The last step in creating RO/DI water is deionization, which is simply removing ions from water. This step is done in the single canister on the right in the photo below. Next to the canister is a digital read-out that gives the Total Dissolved Solids (TDS) found in the RO/DI water leaving the unit. The goal is to have a TDS of zero.
Over time, the resin found in this canister becomes spent and needs to be replaced. We know we need to do this when the TDS starts to rise above zero. We live in a rural area with well water, so for us we need to change this resin every 4 months or so. The resin we purchase is from Bulk Reef Supply and cost around $11 for this 1.25 lb bag. They also have some great videos on how to refill cartridges properly.
The resin looks like this inside the vacuum sealed bag. The consistency reminds me of moisturising beads found in body washes.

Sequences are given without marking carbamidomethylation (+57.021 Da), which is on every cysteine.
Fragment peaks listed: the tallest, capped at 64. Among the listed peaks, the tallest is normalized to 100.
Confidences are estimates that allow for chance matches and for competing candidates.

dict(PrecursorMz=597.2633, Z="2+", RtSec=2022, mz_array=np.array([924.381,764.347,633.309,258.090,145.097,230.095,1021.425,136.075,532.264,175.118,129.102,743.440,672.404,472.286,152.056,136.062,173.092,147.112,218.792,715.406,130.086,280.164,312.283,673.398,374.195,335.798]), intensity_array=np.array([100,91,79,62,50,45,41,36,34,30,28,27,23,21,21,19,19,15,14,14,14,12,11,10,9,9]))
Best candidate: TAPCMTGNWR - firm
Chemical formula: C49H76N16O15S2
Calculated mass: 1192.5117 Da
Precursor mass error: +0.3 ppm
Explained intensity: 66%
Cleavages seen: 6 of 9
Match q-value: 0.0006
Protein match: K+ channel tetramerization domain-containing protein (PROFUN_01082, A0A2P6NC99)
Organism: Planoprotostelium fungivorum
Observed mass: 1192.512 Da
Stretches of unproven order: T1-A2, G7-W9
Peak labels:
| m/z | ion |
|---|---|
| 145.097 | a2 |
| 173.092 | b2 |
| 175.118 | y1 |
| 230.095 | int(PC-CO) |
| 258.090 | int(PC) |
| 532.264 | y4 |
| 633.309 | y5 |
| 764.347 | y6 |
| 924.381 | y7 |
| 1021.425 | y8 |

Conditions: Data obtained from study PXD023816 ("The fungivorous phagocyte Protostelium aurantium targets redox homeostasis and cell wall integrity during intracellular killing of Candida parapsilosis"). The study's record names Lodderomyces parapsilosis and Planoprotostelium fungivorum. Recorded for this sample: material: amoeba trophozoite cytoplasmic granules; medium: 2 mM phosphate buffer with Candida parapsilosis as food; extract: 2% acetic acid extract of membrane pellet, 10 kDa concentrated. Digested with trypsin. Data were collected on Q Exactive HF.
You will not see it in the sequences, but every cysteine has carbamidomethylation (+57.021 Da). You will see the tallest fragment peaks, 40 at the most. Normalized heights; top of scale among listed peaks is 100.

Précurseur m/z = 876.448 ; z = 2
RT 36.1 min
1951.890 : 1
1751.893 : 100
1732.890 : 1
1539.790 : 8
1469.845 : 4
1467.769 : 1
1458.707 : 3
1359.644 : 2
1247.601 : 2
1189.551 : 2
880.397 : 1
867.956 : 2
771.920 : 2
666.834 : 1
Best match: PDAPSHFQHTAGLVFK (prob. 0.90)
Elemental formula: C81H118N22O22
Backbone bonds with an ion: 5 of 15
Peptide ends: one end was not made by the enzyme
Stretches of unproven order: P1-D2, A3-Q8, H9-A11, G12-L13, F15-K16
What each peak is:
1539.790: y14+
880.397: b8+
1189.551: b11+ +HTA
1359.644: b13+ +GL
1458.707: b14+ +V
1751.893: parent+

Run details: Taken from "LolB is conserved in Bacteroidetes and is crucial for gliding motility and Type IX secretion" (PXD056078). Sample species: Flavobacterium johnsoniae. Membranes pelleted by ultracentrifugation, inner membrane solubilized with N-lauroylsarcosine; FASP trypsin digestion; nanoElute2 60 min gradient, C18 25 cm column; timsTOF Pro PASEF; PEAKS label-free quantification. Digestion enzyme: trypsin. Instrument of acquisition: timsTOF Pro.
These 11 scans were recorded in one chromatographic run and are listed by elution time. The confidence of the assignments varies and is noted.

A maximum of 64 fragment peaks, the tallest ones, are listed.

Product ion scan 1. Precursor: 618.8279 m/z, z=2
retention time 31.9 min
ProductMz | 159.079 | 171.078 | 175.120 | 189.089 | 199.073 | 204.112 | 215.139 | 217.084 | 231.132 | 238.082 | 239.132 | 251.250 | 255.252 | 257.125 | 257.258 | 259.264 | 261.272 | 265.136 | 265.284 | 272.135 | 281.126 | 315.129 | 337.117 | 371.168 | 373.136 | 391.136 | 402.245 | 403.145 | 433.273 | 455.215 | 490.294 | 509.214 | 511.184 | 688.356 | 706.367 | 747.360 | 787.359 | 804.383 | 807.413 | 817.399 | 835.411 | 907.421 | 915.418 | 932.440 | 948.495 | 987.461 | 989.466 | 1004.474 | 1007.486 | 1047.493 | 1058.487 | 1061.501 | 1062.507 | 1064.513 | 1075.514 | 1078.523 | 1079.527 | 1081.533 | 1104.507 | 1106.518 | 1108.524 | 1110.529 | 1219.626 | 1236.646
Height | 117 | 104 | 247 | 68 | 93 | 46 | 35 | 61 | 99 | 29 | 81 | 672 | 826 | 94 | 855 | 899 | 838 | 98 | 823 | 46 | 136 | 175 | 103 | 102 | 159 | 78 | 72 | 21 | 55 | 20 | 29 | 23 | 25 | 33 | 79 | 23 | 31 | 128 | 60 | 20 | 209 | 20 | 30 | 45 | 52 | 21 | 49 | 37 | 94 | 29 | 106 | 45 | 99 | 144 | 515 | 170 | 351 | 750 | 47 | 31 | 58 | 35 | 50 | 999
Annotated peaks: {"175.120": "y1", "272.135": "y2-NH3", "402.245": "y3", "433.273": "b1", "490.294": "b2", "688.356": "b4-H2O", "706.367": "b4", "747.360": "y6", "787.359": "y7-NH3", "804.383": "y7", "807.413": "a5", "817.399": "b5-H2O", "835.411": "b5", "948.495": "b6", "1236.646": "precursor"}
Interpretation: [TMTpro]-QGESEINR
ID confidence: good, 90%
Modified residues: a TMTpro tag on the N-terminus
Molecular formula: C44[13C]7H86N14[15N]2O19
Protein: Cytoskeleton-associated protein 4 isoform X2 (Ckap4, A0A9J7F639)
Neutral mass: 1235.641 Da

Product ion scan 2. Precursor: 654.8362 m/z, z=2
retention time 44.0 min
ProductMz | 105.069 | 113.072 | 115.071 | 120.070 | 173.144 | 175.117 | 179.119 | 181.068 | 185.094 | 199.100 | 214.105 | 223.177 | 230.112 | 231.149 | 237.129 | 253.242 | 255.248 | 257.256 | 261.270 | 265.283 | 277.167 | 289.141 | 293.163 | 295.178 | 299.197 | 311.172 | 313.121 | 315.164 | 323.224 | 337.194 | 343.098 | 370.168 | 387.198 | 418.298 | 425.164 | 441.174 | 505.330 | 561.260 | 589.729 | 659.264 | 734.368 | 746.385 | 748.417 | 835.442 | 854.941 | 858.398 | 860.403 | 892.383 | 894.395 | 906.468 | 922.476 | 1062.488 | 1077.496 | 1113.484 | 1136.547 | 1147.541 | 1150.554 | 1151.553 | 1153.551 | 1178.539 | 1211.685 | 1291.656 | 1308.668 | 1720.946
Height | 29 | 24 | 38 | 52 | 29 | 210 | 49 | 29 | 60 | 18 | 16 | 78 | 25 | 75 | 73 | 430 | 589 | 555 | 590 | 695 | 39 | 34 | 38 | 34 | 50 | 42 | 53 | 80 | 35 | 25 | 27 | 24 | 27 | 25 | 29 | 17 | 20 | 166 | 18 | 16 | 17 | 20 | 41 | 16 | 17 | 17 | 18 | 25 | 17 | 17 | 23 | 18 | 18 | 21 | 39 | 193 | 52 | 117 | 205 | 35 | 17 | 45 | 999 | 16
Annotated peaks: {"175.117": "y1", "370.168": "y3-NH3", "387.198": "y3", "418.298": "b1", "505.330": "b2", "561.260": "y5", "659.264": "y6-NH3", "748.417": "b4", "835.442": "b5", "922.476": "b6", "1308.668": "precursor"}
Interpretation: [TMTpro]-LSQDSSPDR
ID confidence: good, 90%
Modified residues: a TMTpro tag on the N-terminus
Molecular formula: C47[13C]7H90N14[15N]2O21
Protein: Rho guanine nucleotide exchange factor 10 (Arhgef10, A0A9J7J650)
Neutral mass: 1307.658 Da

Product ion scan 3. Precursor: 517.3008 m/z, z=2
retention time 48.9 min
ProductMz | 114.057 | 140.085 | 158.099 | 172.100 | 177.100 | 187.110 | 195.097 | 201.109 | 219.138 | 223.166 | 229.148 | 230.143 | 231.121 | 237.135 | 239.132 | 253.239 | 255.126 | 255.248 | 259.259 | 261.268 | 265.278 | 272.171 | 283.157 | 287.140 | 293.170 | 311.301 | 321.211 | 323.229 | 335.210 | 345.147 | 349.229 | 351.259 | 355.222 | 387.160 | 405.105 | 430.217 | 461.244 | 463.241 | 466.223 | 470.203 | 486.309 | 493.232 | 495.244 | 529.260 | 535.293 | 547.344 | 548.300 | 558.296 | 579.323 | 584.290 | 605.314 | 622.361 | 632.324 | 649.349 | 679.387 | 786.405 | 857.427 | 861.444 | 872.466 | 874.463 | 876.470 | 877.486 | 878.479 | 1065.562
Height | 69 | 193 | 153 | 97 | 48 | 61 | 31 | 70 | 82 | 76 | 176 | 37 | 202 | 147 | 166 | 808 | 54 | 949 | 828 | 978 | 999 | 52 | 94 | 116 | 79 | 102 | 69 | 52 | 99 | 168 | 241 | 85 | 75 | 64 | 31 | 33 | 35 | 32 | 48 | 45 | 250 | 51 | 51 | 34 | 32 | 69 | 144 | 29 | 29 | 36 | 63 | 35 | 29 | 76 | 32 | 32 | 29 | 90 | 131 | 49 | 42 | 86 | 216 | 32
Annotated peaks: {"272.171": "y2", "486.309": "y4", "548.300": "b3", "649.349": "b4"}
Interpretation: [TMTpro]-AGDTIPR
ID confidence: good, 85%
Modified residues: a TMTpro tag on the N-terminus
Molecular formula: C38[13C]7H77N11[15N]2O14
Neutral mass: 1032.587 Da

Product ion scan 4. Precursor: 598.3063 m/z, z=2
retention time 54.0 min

We have a refillable DI cartridge. We simply dump the spent resin in the trash and refill with new.
The resin should be packed in very tightly, with almost no give when pressed down. We used the entire bag of resin in this cartridge. A foam ring gets crammed into the top followed by a screw on lid.
The cartridge can then go into the DI canister of the RO/DI unit. The first few minutes of water from the RO portion of the RO/DI process will have a high amount of total dissolved solids and is known as TDS creep. This water should be diverted to help save on the DI resin. When this particular type of resin starts to go bad it turns a golden or brown color like in the photo below.
Because we make our own RO/DI water at home, procedures like this are a necessary maintenance in order to have the convenience of having RO/DI water right in our home when needed. And for $11 every few months, I’m not complaining!